Parents (USA)

0–12 Months

Introduce drinking cups.


Start early.

Your baby probably won’t be able to hold a cup or drink solo without spilling until after age 1, but let them start practicing. The ideal time to introduce a sippy cup, whether with a straw, spouted, or spoutless, is typically around 6 months old, when they start solids. They will be having a lot of new sensory, motor, and cognitive experience­s when they’re first eating, so it may be best to wait a week or two before adding the cup.

Try out a few.

Although there are tons of baby cups to choose from—hard- and soft-spout sippies, and those with a straw—some experts recommend spoutless sippy cups because the others may hinder feeding developmen­t. If possible, buy several types; your child may have a preference. First, offer an empty cup and let your baby explore and play with it. Do this for several days so they’ll be familiar with the cup before you put liquid in it.

Teach them to sip.

Make sure your child is seated before giving them a cup with water, breast milk, or formula (never juice at this age). Hold it up to their mouth and tilt it slowly so a little liquid dribbles in. Give your child time to swallow before offering more. If you put breast milk or formula (or even a smear of pureed baby food) at the tip of a baby cup that has a short straw, your baby will taste it and probably suck the straw to get more.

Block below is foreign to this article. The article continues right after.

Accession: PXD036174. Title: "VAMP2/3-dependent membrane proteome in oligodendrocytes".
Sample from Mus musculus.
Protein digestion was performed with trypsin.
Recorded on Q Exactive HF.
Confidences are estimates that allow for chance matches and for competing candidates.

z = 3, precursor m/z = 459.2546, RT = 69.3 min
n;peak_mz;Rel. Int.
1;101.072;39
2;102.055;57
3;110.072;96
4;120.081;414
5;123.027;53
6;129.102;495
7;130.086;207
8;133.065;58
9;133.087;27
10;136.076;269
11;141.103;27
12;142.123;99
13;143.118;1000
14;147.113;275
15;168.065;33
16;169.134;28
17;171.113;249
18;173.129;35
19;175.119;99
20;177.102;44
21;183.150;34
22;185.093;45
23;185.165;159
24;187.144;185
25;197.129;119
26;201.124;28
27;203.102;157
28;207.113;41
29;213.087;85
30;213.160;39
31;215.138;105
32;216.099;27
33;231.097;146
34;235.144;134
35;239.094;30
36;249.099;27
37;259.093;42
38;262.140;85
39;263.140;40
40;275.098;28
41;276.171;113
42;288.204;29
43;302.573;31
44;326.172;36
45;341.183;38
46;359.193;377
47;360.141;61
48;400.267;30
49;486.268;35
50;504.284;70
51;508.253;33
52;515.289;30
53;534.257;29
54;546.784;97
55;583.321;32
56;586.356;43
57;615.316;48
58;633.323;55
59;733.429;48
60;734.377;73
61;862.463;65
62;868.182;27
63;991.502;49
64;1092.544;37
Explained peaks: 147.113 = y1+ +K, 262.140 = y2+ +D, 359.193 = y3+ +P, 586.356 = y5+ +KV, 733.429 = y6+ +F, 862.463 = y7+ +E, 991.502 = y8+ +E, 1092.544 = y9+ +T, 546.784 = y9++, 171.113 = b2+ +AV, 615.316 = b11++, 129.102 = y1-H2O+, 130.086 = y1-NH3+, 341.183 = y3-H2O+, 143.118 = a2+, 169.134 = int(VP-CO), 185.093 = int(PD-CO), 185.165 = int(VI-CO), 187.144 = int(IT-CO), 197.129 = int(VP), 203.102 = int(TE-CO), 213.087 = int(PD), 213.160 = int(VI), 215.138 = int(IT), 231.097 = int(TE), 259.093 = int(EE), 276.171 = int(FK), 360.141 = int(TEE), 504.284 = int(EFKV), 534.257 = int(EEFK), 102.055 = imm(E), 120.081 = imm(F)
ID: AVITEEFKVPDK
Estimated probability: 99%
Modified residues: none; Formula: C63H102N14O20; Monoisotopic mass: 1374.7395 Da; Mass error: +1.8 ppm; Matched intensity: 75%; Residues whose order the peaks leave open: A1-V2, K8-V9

Be careful.

Once your baby likes the cup, they may want it all the time—but don’t let them carry it around during the day, use it as a pacifier, or sleep with it. Constantly bathing their teeth in sugar from drinks (even breast milk!) increases the risk of tooth decay. Supervise when your baby drinks from a cup while seated. If they walk or run with a cup and fall, it could lead to mouth injuries.

Have patience.

Some babies still prefer a bottle, but keep trying. Experts recommend that babies be weaned off bottles at around 12 months so your kid has time to get the hang of it. You can show them that it’s fun: Take a sip from a small cup and say, “Mmm, yummy!” Your baby may just want some too. Sources: Jaime Friedman, M.D., a pediatrici­an at Children’s Primary Care Medical Group, in San Diego; Melanie Potock, a pediatric speech-language pathologis­t, feeding specialist, and coauthor of Raising a Healthy, Happy Eater.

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